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Chore assistants boost MS sufferers' independence
For Nancy Howie, 84, the future looks brighter.
She was diagnosed in 1980 with multiple sclerosis, a neurodegenerative disease that attacks the nervous system, causing muscle weakness, severe fatigue and loss of mobility.
Multiple sclerosis is a progressive disease, Howie said. Her mild symptoms have become quite severe with age. She began using a walking cane, then a manual chair. Now she is restricted to an electric wheelchair.
Her inability to do household chores has increased along with the disease. Simple tasks, such as vacuuming or changing the sheets, are now impossible.
Many people in the same situation opt to live in nursing homes, but she is fiercely determined to live independently.
Howie heard about the Multiple Sclerosis Association of King County (MSAKC) through word-of-mouth when she used to lead a support group for victims of MS.
Now a grateful recipient of their services, she is one of many clients who requires the assistance of another individual to maintain independence.
Gregg Robinson, the volunteer manager at MSAKC, said there are between 3,000 and 5,000 MS sufferers in the King County area about twice the national average.
The high rate of multiple sclerosis in the area is difficult to explain, he said. Many suspect there is a local virus that people can be exposed to in childhood that triggers the genetic predisposition for MS. There is no simple answer because the symptoms of MS surface in early adulthood and are nearly impossible to detect in children without an MRI, a medical imaging method.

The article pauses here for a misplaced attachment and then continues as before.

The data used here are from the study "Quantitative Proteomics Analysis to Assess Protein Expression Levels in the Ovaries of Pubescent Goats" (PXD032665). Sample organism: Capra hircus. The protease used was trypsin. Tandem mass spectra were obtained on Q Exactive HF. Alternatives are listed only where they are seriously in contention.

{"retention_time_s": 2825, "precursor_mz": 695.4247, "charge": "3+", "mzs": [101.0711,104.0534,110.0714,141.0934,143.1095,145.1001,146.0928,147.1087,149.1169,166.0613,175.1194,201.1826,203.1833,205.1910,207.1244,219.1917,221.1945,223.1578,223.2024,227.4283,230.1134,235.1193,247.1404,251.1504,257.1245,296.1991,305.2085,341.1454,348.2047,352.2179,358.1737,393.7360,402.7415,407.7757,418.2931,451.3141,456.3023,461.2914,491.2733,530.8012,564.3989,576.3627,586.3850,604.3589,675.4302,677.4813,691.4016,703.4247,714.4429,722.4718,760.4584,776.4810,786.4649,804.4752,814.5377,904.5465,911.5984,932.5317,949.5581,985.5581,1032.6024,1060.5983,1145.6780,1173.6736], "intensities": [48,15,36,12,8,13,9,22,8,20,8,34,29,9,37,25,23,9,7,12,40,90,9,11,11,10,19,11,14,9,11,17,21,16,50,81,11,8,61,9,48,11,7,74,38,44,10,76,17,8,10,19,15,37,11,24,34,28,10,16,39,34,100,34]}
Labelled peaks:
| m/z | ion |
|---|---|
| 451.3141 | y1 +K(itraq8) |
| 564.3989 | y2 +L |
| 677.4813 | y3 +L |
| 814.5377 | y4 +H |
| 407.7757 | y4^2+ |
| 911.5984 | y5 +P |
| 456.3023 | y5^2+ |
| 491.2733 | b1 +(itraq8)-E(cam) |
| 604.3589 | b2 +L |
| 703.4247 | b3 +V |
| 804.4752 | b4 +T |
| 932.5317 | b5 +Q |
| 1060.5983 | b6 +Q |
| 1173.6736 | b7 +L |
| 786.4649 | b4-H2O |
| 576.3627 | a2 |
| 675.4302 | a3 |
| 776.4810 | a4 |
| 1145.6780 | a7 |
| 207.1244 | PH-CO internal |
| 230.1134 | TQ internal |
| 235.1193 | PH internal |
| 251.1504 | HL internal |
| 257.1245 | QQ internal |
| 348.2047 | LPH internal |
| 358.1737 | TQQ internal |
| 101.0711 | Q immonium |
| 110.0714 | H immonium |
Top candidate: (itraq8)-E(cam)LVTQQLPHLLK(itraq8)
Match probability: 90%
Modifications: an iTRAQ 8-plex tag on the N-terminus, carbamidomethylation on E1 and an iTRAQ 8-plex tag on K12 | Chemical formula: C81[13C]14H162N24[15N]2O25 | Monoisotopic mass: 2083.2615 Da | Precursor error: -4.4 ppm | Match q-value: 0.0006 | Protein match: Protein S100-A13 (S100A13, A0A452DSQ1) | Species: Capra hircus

Regardless of the cause, the King County area has an overwhelming number of MS sufferers who struggle to maintain normal lives on a daily basis, he said.
The MSACK matches willing volunteers with MS patients according to their needs. Some of the patients want help with simple errands, such as grocery shopping, yardwork or transportation to and from appointments. Others live alone and want "companionship volunteers" to spend time with them watching television, reading out loud or just chatting.
The most common need, however, is for "chore assistants" to keep the house suitable for living, Robinson said.
Since 1998, Nancy Howie has benefited from her chore assistant, Linda Jenkins. Jenkins comes to her home once a week for a couple of hours to vacuum, help with laundry, change the sheets and water the lawn.
Although Howie can do her own cooking and look after her cat, she recognizes that she would not be able to maintain her home without the help of Jenkins.
"My volunteer enables me to stay at my home, to be independent," Howie said. "I couldn't do it without her."
Contact Lyndsey Wilson at: firstname.lastname@example.org or (253) 925-5565.
To learn more about volunteers with the Multiple Sclerosis Association of King County, call (206) 633-2606 or visit www.msakc.org. Click on "Get Involved" for more information and an application to volunteer.